Starting in 1994, Davis became the perfect example of a regional architect, toiling in the middle of the country, whose work was so good that it could not be ignored. Davis credits two renovation projects for elevating his status, both in Dallas: Northwood, in 2016–18, which played host to the 1952 U.S. Open; and Preston Trail in 2008–09, home to the PGA Tour’s Byron Nelson Classic from 1968–82. Also in ’08–09, he hit the refresh button on one of Dye’s masterworks, Oak Tree National in Edmond, Okla.

“Those projects seemed to have kickstarted things,” he says, “but seven or eight renovations we were doing in the Met Area (New York) really pushed us along. When you do some of those projects at clubs that people have heard of, it gives people a sense that they can trust you to do good work.” Those renovations included the Deepdale, Whippoorwill, and Engineers clubs.

In the past five years, the prestigious clubs that came calling were increasingly more widespread: Thunderbird in Palm Springs, site of the 1955 Ryder Cup; The International’s Oaks course in Bolton, Mass.; Atlanta Athletic Club’s Riverside course at Bobby Jones’s old home club and venue for the 1990 U.S. Women’s Open. While Davis is soaring on the wings of well-received renovation work, 14 original designs round out the portfolio, with more in the pipeline.

A-List Architects
Tripp Davis on a site visit

“It’s gratifying to be considered for these new opportunities,” says Davis, who turned 56 last September. “I think our reputation these days helped a little.”

What to watch for: Gasparilla, Boca Grande, Fla.; Wichita Country Club (renovation), Wichita, Kan.; Sonoma Golf Club (renovation), Sonoma, Calif.


Getting On the A-Train?

Fry/Straka (Dana Fry, Jason Straka)—Breakthrough courses: Erin Hills, Erin, Wis.; Calusa Pines, Naples, Fla.; Union League National (renovation), Cape May Court House, N.J. (Erin Hills and Calusa Pines were completed under the Hurdzan-Fry banner, where both worked at the time.) What’s ahead: Miakka Golf Club (with Paul Azinger), Myakka City, Fla.; Cabo del Sol (renovation), Cabo San Lucas, Mexico.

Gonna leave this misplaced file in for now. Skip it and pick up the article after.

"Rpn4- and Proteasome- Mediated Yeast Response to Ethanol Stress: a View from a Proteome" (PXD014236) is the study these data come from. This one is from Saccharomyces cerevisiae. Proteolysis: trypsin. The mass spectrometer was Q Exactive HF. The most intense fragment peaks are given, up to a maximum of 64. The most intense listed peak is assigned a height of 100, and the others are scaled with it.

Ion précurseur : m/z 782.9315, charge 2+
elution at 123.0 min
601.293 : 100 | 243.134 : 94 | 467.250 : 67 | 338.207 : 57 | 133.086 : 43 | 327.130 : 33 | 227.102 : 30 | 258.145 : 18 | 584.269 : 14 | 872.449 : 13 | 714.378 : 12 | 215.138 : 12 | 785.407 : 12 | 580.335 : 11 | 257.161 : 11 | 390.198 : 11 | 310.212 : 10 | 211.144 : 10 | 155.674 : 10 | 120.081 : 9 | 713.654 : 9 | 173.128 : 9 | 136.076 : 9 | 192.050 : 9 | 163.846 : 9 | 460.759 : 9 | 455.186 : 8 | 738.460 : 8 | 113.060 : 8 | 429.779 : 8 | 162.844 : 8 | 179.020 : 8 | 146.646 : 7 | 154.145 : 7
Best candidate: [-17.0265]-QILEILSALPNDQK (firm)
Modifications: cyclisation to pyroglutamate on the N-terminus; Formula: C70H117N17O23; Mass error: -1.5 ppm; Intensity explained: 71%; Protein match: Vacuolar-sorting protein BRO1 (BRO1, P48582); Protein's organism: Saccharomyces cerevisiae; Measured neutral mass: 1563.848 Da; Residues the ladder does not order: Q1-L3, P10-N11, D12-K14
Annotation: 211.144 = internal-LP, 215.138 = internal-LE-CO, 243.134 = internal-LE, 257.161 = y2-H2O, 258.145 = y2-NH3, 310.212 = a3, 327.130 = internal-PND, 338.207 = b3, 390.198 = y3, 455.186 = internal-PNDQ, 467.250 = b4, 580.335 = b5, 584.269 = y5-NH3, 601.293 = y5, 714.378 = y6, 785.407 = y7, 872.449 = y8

King-Collins (Tad King, Rob Collins)—Breakthrough courses: Sweetens Cove, South Pittsburg, Tenn.; Landmand, Homer, Neb. What’s ahead: 21 Golf Club, Jackson, S.C.; Palmetto Bluff, Bluffton, S.C.

OCM (Geoff Ogilvy, Mike Cocking, Ashley Mead)—Breakthrough courses: Kingston Heath (renovation), Melbourne, Australia; Shady Oaks (renovation), Fort Worth, Texas. What’s ahead: Medinah No. 3 (renovation), Medinah, Ill.; Tepetonka, New London, Minn.

Love Golf Design (Davis Love III, Mark Love, Scot Sherman)—Breakthrough courses: Diamante (Dunes), Cabo San Lucas, Mexico; Barefoot Resort (Love), North Myrtle Beach, S.C. What’s ahead: Hazeltine National (renovation), Chaska, Minn.; Watersound, Watersound, Fla.

WAC (Rod Whitman, Dave Axland, Keith Cutten)—Breakthrough courses: Cabot Links, Nova Scotia, Canada; Wild Horse, Gothenburg, Neb. What’s ahead: Cabot Revelstoke, British Columbia, Canada; Bandon Dunes (Shorty’s), Bandon, Ore.; The Tribute Club, Redmond, Ore.

Andy Staples—Breakthrough courses: Sand Hollow (with John Fought), Hurricane, Utah; PGA National Resort (The Match and The Staple), Palm Beach Gardens, Fla. What’s ahead: Mesa Country Club (renovation), Mesa, Ariz.; Mount Bruno (renovation), Quebec, Canada.

Thank you for supporting our journalism. If you prefer to read in print, you can also find this article in the Winter 2024 issue of LINKS Magazine. Click here for more information.